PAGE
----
Intel (NASDAQ:INTC) Q4 Sales Beat Estimates But Stock Drops

Max Juang /
2024/01/25 4:09 pm EST

Computer processor maker Intel (NASDAQ:INTC) reported results ahead of analysts' expectations in Q4 FY2023, with revenue up 9.7% year on year to $15.41 billion. On the other hand, next quarter's revenue guidance of $12.7 billion was less impressive, coming in 10.3% below analysts' estimates. It made a non-GAAP profit of $0.54 per share, improving from its profit of $0.10 per share in the same quarter last year.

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Intel (INTC) Q4 FY2023 Highlights:

  • Market Capitalization: $207 billion
  • Revenue: $15.41 billion vs analyst estimates of $15.17 billion (1.5% beat)
  • EPS (non-GAAP): $0.54 vs analyst estimates of $0.45 (20.3% beat)
  • Revenue Guidance for Q1 2024 is $12.7 billion at the midpoint, below analyst estimates of $14.16 billion
  • EPS (non-GAAP) Guidance for Q1 2024 is $0.13 per share at the midpoint, below analyst estimates of $0.32
  • Free Cash Flow was -$1.31 billion, down from $943 million in the previous quarter
  • Inventory Days Outstanding: 121, down from 128 in the previous quarter
  • Gross Margin (GAAP): 45.7%, up from 39.2% in the same quarter last year

“We delivered strong Q4 results, surpassing expectations for the fourth consecutive quarter with revenue at the higher end of our guidance,” said Pat Gelsinger, Intel CEO.

Inventor of the x86 processor that powered decades of technological innovation in PCs, data centers, and numerous other markets, Intel (NASDAQ: INTC) is the leading manufacturer of computer processors and graphics chips.

Processors and Graphics Chips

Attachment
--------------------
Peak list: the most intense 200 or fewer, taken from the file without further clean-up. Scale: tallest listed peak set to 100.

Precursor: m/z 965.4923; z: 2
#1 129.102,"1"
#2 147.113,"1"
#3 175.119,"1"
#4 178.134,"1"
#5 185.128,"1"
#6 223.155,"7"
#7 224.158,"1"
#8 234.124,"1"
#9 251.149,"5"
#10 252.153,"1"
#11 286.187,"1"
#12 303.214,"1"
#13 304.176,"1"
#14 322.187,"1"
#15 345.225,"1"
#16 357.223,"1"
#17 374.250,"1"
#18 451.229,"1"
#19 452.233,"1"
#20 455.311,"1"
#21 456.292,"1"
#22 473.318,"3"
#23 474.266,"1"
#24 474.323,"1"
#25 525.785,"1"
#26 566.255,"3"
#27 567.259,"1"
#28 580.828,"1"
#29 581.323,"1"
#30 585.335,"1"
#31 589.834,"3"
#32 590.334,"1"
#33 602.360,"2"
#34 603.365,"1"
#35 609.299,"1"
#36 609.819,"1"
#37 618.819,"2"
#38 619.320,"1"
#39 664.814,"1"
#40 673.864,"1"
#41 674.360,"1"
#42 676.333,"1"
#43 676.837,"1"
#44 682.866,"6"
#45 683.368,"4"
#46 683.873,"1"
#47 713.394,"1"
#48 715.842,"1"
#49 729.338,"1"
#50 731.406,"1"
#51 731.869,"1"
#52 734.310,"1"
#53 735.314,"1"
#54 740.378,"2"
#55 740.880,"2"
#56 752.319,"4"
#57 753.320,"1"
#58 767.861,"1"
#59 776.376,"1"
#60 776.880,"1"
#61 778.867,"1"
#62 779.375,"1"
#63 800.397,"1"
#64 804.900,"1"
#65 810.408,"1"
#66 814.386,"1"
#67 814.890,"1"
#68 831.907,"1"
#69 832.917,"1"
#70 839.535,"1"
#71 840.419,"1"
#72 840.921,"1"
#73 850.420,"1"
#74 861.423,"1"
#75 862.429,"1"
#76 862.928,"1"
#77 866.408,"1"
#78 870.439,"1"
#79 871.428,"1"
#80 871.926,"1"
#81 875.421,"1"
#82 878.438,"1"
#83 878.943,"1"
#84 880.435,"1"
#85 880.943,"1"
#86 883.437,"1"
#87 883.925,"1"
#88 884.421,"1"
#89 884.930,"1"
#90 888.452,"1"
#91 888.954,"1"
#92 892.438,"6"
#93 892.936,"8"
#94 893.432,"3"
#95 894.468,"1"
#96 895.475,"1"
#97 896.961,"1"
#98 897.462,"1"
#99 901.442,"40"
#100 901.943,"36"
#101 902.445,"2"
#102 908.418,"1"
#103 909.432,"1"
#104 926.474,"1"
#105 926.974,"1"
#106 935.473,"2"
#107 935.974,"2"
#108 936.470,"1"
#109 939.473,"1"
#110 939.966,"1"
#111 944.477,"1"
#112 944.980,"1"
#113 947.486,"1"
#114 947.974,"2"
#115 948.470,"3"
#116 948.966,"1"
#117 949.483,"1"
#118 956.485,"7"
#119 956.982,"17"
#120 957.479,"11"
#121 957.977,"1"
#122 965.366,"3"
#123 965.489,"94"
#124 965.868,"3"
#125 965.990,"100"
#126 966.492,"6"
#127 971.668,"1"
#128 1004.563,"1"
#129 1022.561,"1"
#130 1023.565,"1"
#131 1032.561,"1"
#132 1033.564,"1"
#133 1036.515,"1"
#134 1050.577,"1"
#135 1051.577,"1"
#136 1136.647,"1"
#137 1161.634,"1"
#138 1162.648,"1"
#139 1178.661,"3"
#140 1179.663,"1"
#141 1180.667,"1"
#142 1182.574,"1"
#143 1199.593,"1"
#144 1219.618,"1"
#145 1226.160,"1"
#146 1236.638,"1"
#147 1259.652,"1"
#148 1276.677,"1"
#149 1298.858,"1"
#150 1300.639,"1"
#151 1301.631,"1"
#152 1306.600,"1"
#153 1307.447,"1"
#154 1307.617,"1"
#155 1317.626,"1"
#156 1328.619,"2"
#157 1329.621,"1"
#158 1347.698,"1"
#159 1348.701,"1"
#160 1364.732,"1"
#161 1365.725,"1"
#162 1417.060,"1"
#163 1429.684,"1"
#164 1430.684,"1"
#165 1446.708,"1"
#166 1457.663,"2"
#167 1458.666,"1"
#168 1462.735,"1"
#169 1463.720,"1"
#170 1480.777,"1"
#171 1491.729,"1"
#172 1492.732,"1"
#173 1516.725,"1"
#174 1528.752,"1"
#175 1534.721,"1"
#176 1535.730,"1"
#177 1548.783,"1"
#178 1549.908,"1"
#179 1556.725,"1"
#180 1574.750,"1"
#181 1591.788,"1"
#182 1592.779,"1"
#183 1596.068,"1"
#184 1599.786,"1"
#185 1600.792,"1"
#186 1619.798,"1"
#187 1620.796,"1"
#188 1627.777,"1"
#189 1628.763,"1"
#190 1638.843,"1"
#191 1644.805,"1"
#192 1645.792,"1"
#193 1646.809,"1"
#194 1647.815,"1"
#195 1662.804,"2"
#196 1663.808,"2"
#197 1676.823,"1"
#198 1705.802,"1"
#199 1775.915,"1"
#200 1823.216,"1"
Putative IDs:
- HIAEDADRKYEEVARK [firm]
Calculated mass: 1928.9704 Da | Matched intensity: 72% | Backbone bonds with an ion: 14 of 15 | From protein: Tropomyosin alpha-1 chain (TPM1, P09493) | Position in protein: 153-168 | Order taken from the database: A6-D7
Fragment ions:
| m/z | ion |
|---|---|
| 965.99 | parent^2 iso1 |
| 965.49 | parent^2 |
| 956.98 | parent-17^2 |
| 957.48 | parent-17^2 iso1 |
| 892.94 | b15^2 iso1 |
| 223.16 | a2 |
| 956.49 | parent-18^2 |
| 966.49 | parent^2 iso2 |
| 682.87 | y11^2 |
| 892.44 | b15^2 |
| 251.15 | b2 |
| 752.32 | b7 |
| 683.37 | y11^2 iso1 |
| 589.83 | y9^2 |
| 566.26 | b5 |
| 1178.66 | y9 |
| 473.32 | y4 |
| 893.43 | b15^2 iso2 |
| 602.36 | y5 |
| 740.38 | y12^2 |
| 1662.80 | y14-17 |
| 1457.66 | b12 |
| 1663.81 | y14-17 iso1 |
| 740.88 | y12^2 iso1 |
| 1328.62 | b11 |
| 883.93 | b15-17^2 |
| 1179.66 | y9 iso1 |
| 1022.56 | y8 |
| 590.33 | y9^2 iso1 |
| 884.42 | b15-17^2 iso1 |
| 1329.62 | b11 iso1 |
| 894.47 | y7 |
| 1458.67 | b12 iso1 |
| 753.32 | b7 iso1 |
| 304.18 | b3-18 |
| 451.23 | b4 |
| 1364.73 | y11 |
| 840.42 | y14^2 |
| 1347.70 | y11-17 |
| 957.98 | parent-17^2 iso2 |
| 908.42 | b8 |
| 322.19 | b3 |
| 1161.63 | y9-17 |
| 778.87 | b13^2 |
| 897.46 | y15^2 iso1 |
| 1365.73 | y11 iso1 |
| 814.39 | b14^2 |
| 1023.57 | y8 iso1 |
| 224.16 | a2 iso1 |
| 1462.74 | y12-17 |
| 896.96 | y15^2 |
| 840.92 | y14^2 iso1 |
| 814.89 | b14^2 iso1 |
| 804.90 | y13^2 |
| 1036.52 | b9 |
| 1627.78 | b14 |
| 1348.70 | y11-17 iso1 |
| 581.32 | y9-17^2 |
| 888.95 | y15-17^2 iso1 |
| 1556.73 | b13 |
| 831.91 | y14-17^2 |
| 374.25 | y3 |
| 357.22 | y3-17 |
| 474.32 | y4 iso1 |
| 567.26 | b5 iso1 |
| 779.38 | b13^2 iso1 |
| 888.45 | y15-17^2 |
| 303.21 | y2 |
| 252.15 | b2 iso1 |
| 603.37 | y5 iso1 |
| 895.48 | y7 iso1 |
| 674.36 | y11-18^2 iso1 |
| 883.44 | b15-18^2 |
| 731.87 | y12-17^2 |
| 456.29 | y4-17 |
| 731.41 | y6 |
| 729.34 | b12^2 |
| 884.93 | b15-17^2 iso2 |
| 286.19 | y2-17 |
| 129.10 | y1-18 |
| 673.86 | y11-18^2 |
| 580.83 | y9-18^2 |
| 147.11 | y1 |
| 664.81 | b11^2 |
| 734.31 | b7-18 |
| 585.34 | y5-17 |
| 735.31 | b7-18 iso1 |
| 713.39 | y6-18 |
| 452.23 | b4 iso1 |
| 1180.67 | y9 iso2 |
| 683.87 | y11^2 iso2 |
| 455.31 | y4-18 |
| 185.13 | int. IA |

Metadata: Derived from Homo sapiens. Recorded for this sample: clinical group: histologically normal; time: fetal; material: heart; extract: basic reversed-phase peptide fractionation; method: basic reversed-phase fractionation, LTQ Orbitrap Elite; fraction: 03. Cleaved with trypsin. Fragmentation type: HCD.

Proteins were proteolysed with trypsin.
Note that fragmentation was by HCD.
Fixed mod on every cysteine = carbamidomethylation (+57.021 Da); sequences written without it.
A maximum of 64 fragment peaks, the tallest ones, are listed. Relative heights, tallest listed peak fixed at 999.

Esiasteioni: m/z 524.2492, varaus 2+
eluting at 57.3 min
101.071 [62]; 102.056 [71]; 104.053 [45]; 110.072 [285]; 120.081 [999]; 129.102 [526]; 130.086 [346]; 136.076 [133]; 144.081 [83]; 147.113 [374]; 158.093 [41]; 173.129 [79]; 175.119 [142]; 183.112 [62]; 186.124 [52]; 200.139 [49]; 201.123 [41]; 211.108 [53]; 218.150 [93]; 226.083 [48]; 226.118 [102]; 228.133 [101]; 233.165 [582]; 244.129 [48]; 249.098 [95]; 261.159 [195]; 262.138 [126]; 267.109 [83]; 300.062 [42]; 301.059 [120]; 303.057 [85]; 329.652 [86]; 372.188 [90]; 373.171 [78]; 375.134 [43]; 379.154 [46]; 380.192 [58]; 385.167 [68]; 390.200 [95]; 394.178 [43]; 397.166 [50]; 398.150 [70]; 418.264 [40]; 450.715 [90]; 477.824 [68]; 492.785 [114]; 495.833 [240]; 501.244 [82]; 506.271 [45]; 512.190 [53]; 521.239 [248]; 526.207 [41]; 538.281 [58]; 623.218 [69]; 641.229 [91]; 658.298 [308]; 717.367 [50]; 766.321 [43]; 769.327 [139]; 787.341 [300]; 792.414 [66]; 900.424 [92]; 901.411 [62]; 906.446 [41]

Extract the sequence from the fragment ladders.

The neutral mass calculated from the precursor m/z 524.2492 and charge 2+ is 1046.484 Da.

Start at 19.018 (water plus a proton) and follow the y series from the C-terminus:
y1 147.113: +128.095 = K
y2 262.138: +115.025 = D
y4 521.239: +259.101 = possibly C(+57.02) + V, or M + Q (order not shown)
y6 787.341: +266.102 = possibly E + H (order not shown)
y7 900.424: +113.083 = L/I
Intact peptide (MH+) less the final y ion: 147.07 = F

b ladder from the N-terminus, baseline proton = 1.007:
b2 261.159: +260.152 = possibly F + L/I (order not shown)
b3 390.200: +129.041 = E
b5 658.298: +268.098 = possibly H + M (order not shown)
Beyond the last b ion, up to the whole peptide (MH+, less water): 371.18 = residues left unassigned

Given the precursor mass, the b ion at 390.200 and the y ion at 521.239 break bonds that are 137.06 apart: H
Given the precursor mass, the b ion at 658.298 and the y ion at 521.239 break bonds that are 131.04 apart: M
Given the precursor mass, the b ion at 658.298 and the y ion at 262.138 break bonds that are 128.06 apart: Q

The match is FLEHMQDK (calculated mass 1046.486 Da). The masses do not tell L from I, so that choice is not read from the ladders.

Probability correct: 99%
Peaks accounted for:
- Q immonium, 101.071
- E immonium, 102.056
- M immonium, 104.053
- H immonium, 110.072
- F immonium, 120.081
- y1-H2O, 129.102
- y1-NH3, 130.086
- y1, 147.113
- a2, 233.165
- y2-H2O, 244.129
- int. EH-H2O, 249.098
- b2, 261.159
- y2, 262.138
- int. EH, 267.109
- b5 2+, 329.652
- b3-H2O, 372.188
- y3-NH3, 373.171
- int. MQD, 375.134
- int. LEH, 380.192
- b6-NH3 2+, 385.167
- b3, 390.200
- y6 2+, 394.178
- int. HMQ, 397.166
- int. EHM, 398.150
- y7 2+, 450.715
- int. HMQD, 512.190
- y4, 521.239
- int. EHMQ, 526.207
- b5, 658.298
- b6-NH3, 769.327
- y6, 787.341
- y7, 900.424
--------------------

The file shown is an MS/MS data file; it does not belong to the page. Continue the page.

The biggest demand drivers for processors (CPUs) and graphics chips at the moment are secular trends related to 5G and Internet of Things, autonomous driving, and high performance computing in the data center space, specifically around AI and machine learning. Like all semiconductor companies, digital chip makers exhibit a degree of cyclicality, driven by supply and demand imbalances and exposure to PC and Smartphone product cycles.

Sales Growth

Intel's revenue has been declining over the last three years, dropping by 10.3% on average per year. As you can see below, this was a weaker quarter for the company, with revenue growing from $14.04 billion in the same quarter last year to $15.41 billion. Semiconductors are a cyclical industry, and long-term investors should be prepared for periods of high growth followed by periods of revenue contractions (which can sometimes offer opportune times to buy).

Intel Total Revenue

While Intel beat analysts' revenue estimates, this was a sluggish quarter for the company as its revenue only grew 9.7% year on year. Intel's growth, however, flipped from negative to positive this quarter. This encouraging sign will likely be welcomed by shareholders.

Intel returned to positive revenue growth this quarter and its management team expects the trend to continue. The company is guiding to 8.4% year-on-year growth next quarter, and analysts seem to agree, forecasting 13% growth over the next 12 months.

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Product Demand & Outstanding Inventory

Days Inventory Outstanding (DIO) is an important metric for chipmakers, as it reflects a business' capital intensity and the cyclical nature of semiconductor supply and demand. In a tight supply environment, inventories tend to be stable, allowing chipmakers to exert pricing power. Steadily increasing DIO can be a warning sign that demand is weak, and if inventories continue to rise, the company may have to downsize production.

Intel Inventory Days Outstanding

This quarter, Intel's DIO came in at 121, which is 10 days above its five-year average. These numbers suggest that despite the recent decrease, the company's inventory levels are higher than what we've seen in the past.

Key Takeaways from Intel's Q4 Results

We were impressed by Intel's revenue and EPS beats vs. analyst expectations this quarter. Gross margin improved year on year and beat expectations as well. However, revenue and EPS guidance for Q1'24 were both well below expectations, causing the stock to drop 4.7% to $47.20 per share.

Intel may have had a good quarter, but does that mean you should invest right now? When making that decision, it's important to consider its valuation, business qualities, as well as what has happened in the latest quarter. We cover that in our actionable full research report which you can read here, it's free.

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